Synopsis by Hal Erickson
The screen's great existential science fiction film, The Incredible Shrinking Man stars Grant Williams in the title role. While catching some rays on his brother's yacht, Scott Carey (Williams) is enveloped by a mysterious dark cloud. Soon after, he discovers that he's getting thinner -- and smaller. Despite the assuring attitude of his family doctor (the inevitable William Schallert), Scott is losing an inch's worth of height with each passing day. It is finally determined that he has developed an "anti-cancer," a by-product of a new strain of insecticide. By the time he's reached the size of a small boy, Scott has become world-famous. But the phenomenon has adversely affected his personality, turning him into a tyrant, lashing out at the world in general and his faithful wife in particular. An anti-toxin briefly halts the shrinking process, whereupon Scott joins a midget troupe, where he is briefly "accepted" for what he has become. But before long he's shrinking again, becoming so tiny that he is forced to live in a dollhouse. When Scott is attacked by his pet cat, his wife assumes that he's been killed; in fact, Scott, by now so minuscule that even a garden-variety spider poses a deadly threat to him, is hiding in his cellar. By film's end, Scott is no larger than an atom. Uncertain of what is in store for him, he steps out into the mists, summing up his newfound philosophy: "Smaller than smallest, I meant something too. To God there is no zero. I still exist!" Adapted by Richard Matheson from his own novel, The Incredible Shrinking Man is enhanced by its superb special effects.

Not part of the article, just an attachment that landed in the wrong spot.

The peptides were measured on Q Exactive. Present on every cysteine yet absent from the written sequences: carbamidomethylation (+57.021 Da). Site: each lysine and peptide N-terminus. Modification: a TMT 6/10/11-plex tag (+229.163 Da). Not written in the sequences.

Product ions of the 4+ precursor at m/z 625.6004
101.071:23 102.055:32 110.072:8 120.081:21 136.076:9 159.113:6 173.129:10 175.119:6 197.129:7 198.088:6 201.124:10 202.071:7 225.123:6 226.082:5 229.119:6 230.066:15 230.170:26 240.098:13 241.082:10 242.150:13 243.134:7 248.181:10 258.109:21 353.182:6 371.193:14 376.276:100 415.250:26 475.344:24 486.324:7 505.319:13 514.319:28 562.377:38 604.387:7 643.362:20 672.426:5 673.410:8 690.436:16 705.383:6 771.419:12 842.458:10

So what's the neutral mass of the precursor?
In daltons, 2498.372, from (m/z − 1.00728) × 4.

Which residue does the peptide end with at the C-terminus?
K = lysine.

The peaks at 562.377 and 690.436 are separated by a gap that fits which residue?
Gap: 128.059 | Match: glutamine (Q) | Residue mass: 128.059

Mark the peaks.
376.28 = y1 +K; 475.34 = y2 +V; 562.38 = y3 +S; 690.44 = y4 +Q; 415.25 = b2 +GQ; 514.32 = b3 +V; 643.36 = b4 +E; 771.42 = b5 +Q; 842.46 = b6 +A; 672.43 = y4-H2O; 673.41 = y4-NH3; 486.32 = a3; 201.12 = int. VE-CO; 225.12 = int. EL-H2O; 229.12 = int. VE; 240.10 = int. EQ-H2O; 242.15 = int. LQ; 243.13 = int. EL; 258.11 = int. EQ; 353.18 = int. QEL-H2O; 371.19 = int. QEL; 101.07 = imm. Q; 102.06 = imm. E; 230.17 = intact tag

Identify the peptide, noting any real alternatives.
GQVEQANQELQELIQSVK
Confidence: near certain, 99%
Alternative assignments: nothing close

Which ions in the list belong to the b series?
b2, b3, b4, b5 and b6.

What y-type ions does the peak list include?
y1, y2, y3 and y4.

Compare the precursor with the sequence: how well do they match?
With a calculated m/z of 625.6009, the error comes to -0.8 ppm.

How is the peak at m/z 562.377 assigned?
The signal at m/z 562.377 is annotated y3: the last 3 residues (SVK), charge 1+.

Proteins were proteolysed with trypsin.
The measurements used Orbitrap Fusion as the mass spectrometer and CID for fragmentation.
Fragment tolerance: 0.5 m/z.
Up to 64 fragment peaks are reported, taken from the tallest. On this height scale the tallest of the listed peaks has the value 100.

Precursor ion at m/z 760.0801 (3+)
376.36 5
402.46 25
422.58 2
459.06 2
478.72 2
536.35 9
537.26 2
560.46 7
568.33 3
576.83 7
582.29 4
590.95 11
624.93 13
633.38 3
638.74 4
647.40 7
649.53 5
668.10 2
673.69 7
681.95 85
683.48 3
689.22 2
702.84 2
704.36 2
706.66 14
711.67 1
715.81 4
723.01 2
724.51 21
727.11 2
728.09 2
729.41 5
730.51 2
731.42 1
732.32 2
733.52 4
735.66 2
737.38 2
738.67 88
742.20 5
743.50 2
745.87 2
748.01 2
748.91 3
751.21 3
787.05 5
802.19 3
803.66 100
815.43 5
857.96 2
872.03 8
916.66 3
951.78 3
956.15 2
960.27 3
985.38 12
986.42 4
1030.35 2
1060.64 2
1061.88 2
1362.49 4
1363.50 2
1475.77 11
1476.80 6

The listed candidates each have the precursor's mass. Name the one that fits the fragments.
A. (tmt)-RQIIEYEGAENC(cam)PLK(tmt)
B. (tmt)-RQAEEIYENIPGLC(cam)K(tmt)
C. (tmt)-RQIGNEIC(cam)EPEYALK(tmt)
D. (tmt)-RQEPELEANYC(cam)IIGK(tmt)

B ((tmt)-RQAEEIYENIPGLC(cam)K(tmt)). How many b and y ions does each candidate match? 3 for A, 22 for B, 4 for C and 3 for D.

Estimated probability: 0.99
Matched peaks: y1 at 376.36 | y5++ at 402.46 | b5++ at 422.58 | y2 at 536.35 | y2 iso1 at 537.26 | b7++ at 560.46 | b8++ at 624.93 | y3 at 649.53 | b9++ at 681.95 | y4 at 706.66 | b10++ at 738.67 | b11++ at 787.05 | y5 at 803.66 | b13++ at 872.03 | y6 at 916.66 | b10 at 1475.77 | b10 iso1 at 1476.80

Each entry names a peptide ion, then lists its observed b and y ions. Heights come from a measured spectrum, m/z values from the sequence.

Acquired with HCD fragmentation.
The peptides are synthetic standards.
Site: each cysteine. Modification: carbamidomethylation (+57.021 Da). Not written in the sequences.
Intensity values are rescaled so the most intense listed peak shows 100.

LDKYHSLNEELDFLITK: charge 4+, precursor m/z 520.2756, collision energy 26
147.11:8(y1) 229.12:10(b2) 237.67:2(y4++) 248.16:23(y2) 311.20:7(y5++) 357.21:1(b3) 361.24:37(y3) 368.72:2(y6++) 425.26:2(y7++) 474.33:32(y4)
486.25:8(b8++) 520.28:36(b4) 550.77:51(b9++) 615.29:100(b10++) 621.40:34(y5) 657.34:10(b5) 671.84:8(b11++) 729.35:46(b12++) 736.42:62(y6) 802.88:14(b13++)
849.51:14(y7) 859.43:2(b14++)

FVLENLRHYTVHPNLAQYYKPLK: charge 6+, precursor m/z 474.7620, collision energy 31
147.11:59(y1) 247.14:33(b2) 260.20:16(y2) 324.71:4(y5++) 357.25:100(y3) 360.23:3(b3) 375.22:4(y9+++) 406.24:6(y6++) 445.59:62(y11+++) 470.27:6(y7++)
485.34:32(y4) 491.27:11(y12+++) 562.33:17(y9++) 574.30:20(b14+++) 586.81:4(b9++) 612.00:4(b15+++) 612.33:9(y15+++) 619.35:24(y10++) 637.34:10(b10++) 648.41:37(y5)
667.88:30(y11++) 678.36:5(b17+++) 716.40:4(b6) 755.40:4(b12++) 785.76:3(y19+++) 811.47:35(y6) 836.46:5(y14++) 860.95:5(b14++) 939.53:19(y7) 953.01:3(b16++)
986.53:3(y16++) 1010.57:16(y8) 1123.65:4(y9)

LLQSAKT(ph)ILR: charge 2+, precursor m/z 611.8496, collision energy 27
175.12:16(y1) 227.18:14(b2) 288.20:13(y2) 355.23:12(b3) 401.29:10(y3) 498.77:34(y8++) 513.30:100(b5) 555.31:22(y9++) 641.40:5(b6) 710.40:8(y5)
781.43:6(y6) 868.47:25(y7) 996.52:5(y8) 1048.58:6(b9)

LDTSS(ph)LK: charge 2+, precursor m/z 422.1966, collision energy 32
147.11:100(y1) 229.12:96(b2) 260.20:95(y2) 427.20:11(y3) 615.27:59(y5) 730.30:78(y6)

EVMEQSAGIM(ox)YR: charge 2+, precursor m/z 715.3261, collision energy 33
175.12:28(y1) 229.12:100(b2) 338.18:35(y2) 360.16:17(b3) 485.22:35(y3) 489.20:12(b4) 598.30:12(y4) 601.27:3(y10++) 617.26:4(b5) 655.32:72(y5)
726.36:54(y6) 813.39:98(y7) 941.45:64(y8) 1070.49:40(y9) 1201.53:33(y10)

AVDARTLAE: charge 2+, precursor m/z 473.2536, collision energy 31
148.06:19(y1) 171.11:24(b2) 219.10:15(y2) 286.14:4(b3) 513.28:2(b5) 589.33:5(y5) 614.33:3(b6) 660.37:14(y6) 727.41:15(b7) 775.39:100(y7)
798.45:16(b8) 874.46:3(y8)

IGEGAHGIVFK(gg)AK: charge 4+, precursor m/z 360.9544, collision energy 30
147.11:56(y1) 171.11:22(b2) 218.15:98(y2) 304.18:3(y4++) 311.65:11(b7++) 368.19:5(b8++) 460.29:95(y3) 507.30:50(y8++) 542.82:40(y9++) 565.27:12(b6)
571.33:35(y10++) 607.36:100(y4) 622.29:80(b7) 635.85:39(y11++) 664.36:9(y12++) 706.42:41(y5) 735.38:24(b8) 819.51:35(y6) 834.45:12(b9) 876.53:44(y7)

human, miniaturization, radioactivity, survivor
High Artistic Quality, High Historical Importance